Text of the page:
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Biochemistry. 2005 Jul 26;44(29):9851-61.

Chimeric small subunits influence catalysis without causing global conformational changes in the crystal structure of ribulose-1,5-bisphosphate carboxylase/oxygenase.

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Department of Molecular Biology, Swedish University of Agricultural Sciences, 751 24 Uppsala, Sweden.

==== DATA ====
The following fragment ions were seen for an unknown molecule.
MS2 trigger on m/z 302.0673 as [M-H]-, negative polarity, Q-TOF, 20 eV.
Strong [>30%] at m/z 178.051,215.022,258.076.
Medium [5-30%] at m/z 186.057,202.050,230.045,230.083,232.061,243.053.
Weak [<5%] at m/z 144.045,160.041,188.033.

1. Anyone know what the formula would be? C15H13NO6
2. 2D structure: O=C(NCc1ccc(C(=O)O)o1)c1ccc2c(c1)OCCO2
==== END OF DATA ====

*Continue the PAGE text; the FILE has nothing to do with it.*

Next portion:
Comparison of subunit sequences and X-ray crystal structures of ribulose-1,5-bisphosphate carboxylase/oxygenase indicates that the loop between beta-strands A and B of the small subunit is one of the most variable regions of the holoenzyme. In prokaryotes and nongreen algae, the loop contains 10 residues. In land plants and green algae, the loop is comprised of approximately 22 and 28 residues, respectively. Previous studies indicated that the longer betaA-betaB loop was required for the assembly of cyanobacterial small subunits with plant large subunits in isolated chloroplasts. In the present study, chimeric small subunits were constructed by replacing the loop of the green alga Chlamydomonas reinhardtii with the sequences of Synechococcus or spinach. When these engineered genes were transformed into a Chlamydomonas mutant that lacks small-subunit genes, photosynthesis-competent colonies were recovered, indicating that loop size is not essential for holoenzyme assembly. Whereas the Synechococcus loop causes decreases in carboxylation V(max), K(m)(O(2)), and CO(2)/O(2) specificity, the spinach loop causes complementary decreases in carboxylation V(max), K(m)(O(2)), and K(m)(CO(2)) without a change in specificity. X-ray crystal structures of the engineered proteins reveal remarkable similarity between the introduced betaA-betaB loops and the respective loops in the Synechococcus and spinach enzymes. The side chains of several large-subunit residues are altered in regions previously shown by directed mutagenesis to influence CO(2)/O(2) specificity. Differences in the catalytic properties of divergent Rubisco enzymes may arise from differences in the small-subunit betaA-betaB loop. This loop may be a worthwhile target for genetic engineering aimed at improving photosynthetic CO(2) fixation.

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